During this Mental Health Awerness week, I’ve decided to share something I wrote not so long ago at an extremely difficult time for me mentally. I share this in the hope that those fortunate enough to not have expierineced such difficultes can perhaps come to appreciate some of the effects mental health conditions can have on anyone, and, at this difficult time for us all due to the global pandemic, will be encouraged to support the arts in any way they can so that the power they bring to our lives as both performer and listener can continue to be felt.
“…I stopped playing and just held my flute in my hands. I’ve spent many hours with this beautiful instrument yet it felt like this was the first time I was really feeling it. It had always been there for me, like an old friend, and now I knew I needed it more than ever.
I pulled out my old copy of the Telemann sonatas – on old favourite which I’d explored many years ago. I’ve turned my back on this style of music as a performer, perhaps due to the feelings of not performing it correctly (whatever that means) but I knew it was this that I needed to play right now. The notes were fuzzy from the start, some barely audible, and there were many more incorrect than right, but that didn’t matter. It was still my voice and my heart which was carrying through them. Even though my out of practice lips were screaming at me to stop, I just kept right on going, not allowing anything to get in the way, least of all my failing fuzzy brain. I surrendered to the fact that it didn’t matter, this was for me, my therapy, like my music always really had been. And I vowed to hold on to this feeling – a feeling of enough, of contentment in knowing that allowing myself to share my musical self is ok, and that it doensn’t need to be anything more.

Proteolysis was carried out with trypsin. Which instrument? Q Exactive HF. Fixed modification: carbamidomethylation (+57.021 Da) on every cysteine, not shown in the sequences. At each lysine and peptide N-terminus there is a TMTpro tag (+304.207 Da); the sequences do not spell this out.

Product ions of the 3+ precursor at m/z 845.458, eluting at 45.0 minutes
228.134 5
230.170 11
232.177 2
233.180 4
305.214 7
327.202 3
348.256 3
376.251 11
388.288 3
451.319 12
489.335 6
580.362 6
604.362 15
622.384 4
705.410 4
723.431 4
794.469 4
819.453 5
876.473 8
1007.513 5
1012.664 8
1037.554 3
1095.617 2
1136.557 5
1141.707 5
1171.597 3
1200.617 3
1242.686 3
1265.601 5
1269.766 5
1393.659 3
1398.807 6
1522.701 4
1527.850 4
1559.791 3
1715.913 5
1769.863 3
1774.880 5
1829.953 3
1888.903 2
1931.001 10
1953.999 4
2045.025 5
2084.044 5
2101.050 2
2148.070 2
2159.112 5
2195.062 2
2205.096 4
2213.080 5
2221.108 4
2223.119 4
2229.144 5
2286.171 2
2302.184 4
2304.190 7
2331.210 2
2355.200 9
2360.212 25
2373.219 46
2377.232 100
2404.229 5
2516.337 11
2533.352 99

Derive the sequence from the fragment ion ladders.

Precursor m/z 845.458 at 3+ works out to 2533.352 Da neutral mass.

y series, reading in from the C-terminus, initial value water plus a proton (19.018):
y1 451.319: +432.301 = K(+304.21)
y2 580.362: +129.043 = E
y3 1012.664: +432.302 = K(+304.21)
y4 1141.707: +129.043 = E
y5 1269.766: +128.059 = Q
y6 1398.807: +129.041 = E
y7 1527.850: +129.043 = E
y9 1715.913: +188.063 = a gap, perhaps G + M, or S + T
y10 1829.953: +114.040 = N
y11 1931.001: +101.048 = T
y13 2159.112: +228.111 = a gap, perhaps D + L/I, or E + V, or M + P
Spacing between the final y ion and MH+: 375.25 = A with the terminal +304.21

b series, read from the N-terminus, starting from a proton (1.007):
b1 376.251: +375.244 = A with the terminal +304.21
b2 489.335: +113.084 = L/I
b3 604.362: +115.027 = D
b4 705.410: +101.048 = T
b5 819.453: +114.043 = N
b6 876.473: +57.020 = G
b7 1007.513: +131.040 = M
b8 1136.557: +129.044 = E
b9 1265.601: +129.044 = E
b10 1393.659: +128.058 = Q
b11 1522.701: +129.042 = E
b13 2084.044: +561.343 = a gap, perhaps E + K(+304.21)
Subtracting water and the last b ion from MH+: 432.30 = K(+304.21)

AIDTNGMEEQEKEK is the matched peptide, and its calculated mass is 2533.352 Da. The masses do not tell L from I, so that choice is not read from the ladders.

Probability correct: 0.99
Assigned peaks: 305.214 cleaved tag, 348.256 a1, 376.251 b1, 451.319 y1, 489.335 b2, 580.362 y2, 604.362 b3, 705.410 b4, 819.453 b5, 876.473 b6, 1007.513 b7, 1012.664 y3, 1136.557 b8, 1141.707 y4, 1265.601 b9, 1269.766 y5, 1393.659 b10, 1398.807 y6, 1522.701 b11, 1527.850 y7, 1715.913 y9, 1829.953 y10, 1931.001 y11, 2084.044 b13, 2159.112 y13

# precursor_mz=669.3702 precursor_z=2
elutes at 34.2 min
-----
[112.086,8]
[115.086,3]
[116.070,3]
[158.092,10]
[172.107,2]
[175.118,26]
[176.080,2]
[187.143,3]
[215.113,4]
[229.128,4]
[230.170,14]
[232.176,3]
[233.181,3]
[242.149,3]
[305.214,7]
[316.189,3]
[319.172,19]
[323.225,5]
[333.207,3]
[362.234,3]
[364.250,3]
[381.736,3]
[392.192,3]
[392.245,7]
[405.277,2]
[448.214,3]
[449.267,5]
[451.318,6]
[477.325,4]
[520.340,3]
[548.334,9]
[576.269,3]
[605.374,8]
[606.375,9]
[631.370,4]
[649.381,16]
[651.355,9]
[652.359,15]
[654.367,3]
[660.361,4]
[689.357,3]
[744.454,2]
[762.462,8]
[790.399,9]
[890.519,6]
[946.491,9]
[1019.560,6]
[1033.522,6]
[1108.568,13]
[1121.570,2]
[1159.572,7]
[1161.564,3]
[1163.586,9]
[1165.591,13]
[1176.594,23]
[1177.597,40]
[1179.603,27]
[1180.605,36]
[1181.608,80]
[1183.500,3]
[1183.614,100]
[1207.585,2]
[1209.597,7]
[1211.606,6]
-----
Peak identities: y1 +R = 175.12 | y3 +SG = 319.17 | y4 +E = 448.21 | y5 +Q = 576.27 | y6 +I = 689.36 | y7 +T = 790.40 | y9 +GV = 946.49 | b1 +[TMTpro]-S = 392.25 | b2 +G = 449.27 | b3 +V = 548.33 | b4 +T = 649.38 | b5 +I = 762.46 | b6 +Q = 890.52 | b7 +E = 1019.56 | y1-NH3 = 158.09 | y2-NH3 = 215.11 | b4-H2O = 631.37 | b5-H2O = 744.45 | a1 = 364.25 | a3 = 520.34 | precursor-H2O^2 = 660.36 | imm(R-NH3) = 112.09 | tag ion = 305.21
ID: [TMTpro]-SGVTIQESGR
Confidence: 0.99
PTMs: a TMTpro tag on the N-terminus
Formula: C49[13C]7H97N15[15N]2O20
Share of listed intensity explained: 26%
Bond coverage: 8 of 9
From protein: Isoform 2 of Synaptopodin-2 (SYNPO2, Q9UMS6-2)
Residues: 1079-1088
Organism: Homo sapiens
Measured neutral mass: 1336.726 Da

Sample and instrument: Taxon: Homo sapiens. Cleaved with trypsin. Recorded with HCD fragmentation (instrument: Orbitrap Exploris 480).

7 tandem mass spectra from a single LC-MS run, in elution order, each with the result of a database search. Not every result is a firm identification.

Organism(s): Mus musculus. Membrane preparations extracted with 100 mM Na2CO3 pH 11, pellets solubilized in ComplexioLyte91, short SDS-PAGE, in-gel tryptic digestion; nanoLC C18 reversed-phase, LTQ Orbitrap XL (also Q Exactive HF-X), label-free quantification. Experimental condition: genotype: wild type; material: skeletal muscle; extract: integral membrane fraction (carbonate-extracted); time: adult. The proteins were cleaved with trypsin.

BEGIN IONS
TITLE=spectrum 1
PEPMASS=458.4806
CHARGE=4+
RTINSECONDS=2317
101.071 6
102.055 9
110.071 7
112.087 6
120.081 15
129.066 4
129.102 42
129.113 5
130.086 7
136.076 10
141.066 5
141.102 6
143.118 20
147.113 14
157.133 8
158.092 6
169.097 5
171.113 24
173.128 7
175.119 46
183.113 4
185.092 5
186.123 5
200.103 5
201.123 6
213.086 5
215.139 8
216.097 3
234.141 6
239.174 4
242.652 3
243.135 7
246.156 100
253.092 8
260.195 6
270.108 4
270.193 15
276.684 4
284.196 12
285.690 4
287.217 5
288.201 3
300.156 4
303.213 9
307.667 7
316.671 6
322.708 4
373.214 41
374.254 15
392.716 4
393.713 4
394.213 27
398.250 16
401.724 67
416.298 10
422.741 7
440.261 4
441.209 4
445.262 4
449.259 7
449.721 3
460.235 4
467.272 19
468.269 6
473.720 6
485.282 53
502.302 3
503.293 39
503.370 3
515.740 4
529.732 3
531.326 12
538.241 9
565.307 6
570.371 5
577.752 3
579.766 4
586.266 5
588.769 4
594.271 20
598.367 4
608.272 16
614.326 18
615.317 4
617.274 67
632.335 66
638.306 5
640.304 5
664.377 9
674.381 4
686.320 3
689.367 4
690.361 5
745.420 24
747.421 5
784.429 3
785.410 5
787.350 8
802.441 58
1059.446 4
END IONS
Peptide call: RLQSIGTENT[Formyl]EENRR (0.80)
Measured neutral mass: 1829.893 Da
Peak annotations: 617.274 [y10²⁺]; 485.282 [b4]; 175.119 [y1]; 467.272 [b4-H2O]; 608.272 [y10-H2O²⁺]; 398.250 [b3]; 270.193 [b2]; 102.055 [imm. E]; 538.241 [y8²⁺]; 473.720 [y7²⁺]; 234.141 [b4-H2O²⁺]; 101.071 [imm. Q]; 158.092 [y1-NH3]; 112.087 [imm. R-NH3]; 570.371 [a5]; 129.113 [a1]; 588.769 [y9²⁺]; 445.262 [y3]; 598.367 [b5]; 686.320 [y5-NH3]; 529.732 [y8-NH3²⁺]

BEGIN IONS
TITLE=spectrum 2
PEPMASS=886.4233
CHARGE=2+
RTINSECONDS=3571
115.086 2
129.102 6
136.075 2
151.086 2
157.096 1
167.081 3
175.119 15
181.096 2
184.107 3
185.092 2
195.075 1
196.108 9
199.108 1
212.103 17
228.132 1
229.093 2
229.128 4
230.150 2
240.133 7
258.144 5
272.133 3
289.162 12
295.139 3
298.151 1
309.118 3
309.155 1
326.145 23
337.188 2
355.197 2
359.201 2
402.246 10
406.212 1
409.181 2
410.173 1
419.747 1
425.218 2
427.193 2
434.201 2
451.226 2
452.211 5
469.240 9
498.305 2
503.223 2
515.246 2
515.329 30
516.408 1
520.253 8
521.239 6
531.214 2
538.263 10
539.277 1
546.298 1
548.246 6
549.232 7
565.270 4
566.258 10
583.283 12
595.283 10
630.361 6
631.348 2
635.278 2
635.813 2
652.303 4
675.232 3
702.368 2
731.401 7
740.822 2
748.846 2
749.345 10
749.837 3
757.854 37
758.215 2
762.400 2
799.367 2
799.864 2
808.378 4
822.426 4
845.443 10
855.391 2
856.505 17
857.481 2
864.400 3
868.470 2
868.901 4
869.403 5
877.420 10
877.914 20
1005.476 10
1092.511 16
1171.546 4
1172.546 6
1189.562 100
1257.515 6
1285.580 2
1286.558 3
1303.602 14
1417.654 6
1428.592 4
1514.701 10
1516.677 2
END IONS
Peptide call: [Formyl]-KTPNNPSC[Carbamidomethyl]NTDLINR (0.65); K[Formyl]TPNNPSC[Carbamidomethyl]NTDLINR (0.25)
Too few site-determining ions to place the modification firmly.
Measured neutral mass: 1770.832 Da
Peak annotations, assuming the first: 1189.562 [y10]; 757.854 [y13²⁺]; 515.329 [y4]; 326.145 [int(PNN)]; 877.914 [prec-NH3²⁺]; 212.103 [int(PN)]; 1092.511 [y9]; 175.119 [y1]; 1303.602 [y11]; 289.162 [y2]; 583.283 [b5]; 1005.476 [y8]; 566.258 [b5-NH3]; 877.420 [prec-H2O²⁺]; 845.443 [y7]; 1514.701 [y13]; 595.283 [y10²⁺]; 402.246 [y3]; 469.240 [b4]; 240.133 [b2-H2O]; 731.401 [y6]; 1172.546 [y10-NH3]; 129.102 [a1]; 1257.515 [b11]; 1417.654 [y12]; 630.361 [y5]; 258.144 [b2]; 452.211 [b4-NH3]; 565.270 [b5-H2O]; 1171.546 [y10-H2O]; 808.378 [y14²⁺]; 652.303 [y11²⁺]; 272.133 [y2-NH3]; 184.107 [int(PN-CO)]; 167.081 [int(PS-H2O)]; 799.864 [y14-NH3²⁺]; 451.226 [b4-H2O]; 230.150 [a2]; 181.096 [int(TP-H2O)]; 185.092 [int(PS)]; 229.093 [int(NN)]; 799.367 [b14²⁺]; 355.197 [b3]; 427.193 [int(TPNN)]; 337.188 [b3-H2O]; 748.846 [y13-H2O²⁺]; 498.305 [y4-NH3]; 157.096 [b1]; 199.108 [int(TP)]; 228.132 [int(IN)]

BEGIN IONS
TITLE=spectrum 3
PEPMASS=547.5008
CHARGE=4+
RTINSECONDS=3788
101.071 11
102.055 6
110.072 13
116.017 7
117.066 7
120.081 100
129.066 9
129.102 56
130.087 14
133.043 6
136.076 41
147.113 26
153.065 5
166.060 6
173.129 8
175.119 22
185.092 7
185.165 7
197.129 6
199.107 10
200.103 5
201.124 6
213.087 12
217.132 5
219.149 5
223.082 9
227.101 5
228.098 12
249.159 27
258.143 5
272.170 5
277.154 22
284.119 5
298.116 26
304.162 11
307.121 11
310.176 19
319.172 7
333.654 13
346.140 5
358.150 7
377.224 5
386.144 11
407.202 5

Thank goodness for music, for what it can do to us if we only let it, and for the ability to see it for what it is. I know that my playing will get me through this, now and probably again in the future, and I also know that this will help me honour it during the good times as well.”
This coming Tuesday (26th May) I’ll be playing the Telemann Sonata in F major in full live on my YouTube channel. To be able to perform it now, honouring the music as it was intended from a place of stability and quiet confidence is something that I feel so grateful for. And if you’d like to join me to hear it I’d be even more thankful.
When analysing any musical performance, it is easy to focus solely on those elements which are traditionally seen as being the building blocks of music – pitch, rhythm and dynamics for example. Whilst these are no doubt fundamental in the accurate portrayal of any piece, and mastery of them alone may appear to create that ‘perfect’ performance, should these elements be allowed to be the ultimate goal when it comes to a musical performance?
I would argue not. Although I’m not a composer, I’m pretty sure that if you asked the vast majority of them what they would like a performer of their music to ensure that they get right when they perform, it has everything to do with intention and less to do with the actual instructions which have been provided in the score. For it is often those elements which cannot be fully notated – the length of a pause or breath, the exact use of an accented note or the way in which a crescendo is executed for example, which can only ever be controlled by the performer themselves in the moment and which require a thorough understanding of what the piece is really trying to say in order to bring a piece to life.